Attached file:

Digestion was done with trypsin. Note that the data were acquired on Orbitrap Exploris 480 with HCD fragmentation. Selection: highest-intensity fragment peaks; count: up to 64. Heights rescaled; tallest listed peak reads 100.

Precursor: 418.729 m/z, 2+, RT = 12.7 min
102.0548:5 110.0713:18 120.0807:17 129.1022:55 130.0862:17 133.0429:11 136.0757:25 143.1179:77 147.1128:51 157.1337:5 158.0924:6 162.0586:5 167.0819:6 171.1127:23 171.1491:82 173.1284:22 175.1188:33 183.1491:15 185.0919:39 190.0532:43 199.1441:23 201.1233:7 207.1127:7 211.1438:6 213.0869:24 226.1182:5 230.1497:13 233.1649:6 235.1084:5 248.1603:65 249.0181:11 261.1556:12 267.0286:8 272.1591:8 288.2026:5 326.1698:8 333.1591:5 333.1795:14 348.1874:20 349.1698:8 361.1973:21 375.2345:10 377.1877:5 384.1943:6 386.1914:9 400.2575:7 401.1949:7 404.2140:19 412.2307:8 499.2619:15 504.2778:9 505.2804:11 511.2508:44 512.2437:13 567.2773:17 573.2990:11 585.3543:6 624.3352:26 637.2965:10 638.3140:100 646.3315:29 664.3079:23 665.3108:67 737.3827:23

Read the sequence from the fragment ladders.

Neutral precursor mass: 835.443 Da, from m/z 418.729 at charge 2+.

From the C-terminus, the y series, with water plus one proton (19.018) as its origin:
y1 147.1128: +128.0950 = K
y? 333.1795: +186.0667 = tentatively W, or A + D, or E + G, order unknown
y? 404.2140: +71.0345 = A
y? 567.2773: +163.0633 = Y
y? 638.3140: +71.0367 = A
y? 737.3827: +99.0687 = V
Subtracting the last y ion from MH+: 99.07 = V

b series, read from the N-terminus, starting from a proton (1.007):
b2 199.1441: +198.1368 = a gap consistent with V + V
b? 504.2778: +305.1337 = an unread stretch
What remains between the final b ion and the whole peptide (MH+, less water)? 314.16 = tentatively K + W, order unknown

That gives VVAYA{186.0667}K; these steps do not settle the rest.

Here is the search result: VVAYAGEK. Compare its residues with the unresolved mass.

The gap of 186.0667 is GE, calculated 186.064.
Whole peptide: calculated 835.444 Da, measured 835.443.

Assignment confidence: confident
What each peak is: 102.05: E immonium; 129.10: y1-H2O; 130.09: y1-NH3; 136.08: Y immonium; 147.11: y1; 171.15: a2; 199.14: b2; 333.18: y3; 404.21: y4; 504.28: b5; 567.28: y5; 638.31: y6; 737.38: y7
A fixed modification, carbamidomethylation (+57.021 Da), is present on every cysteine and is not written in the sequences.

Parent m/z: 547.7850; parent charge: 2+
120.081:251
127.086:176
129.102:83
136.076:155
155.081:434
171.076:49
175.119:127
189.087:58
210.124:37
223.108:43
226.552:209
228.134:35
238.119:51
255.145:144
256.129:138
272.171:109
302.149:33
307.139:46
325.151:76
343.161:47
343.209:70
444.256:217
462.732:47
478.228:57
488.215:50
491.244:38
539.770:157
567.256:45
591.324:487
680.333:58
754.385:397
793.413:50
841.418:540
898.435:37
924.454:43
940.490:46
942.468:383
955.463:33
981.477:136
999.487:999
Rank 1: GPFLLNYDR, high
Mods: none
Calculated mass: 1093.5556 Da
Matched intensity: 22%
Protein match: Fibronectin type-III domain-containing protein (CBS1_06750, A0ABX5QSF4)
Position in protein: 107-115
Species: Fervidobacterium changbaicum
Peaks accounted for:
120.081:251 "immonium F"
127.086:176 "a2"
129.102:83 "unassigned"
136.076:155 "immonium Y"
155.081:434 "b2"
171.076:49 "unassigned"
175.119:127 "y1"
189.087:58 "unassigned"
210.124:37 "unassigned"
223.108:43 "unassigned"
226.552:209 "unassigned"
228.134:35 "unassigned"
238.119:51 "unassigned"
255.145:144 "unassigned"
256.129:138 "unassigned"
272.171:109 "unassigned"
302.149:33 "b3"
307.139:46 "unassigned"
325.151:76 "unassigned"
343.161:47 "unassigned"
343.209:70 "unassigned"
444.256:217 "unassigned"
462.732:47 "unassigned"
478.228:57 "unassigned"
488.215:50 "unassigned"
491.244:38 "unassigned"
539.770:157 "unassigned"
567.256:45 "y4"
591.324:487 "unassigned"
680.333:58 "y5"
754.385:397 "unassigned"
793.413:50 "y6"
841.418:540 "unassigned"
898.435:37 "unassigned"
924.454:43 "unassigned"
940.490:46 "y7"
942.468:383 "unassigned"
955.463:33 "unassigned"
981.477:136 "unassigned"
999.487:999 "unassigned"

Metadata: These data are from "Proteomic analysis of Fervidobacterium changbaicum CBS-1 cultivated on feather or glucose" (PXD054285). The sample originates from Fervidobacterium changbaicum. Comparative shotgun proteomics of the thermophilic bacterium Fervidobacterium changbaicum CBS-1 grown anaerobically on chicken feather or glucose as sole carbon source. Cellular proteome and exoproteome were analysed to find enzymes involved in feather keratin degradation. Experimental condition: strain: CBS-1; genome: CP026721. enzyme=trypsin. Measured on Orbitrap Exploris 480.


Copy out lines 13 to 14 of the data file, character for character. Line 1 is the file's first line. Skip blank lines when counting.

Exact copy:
Subtracting the last y ion from MH+: 99.07 = V

b series, read from the N-terminus, starting from a proton (1.007):